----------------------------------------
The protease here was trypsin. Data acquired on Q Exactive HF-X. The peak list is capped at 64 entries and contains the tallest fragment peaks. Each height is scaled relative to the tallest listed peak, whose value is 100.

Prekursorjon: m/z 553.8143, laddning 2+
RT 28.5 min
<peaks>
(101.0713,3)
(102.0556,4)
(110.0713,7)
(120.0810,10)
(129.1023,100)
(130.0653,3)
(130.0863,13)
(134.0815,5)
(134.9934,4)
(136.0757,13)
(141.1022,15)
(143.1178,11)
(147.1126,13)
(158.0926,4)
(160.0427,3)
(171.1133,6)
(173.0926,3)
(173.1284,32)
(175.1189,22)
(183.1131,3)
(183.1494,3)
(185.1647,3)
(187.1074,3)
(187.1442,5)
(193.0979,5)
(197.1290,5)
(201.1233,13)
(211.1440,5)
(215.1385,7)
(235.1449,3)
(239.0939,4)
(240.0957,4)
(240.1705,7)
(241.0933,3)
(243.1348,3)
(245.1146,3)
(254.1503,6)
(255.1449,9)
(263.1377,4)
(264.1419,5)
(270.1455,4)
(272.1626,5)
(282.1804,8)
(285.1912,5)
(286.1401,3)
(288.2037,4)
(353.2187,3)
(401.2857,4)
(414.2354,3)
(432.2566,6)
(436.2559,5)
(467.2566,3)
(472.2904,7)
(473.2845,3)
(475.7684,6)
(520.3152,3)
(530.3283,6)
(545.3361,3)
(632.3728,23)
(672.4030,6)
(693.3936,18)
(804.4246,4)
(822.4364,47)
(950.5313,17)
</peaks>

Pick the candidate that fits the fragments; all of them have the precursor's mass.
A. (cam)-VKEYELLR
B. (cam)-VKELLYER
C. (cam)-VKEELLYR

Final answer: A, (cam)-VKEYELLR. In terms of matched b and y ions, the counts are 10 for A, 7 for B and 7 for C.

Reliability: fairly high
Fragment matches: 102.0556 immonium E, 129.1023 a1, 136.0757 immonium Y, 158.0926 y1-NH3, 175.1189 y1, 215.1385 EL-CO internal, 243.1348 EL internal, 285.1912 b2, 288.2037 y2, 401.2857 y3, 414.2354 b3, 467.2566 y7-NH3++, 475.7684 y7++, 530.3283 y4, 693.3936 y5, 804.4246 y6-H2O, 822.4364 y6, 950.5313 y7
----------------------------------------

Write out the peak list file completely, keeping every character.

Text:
The protease here was trypsin. Data acquired on Q Exactive HF-X. The peak list is capped at 64 entries and contains the tallest fragment peaks. Each height is scaled relative to the tallest listed peak, whose value is 100.

Prekursorjon: m/z 553.8143, laddning 2+
RT 28.5 min
<peaks>
(101.0713,3)
(102.0556,4)
(110.0713,7)
(120.0810,10)
(129.1023,100)
(130.0653,3)
(130.0863,13)
(134.0815,5)
(134.9934,4)
(136.0757,13)
(141.1022,15)
(143.1178,11)
(147.1126,13)
(158.0926,4)
(160.0427,3)
(171.1133,6)
(173.0926,3)
(173.1284,32)
(175.1189,22)
(183.1131,3)
(183.1494,3)
(185.1647,3)
(187.1074,3)
(187.1442,5)
(193.0979,5)
(197.1290,5)
(201.1233,13)
(211.1440,5)
(215.1385,7)
(235.1449,3)
(239.0939,4)
(240.0957,4)
(240.1705,7)
(241.0933,3)
(243.1348,3)
(245.1146,3)
(254.1503,6)
(255.1449,9)
(263.1377,4)
(264.1419,5)
(270.1455,4)
(272.1626,5)
(282.1804,8)
(285.1912,5)
(286.1401,3)
(288.2037,4)
(353.2187,3)
(401.2857,4)
(414.2354,3)
(432.2566,6)
(436.2559,5)
(467.2566,3)
(472.2904,7)
(473.2845,3)
(475.7684,6)
(520.3152,3)
(530.3283,6)
(545.3361,3)
(632.3728,23)
(672.4030,6)
(693.3936,18)
(804.4246,4)
(822.4364,47)
(950.5313,17)
</peaks>

Pick the candidate that fits the fragments; all of them have the precursor's mass.
A. (cam)-VKEYELLR
B. (cam)-VKELLYER
C. (cam)-VKEELLYR

Final answer: A, (cam)-VKEYELLR. In terms of matched b and y ions, the counts are 10 for A, 7 for B and 7 for C.

Reliability: fairly high
Fragment matches: 102.0556 immonium E, 129.1023 a1, 136.0757 immonium Y, 158.0926 y1-NH3, 175.1189 y1, 215.1385 EL-CO internal, 243.1348 EL internal, 285.1912 b2, 288.2037 y2, 401.2857 y3, 414.2354 b3, 467.2566 y7-NH3++, 475.7684 y7++, 530.3283 y4, 693.3936 y5, 804.4246 y6-H2O, 822.4364 y6, 950.5313 y7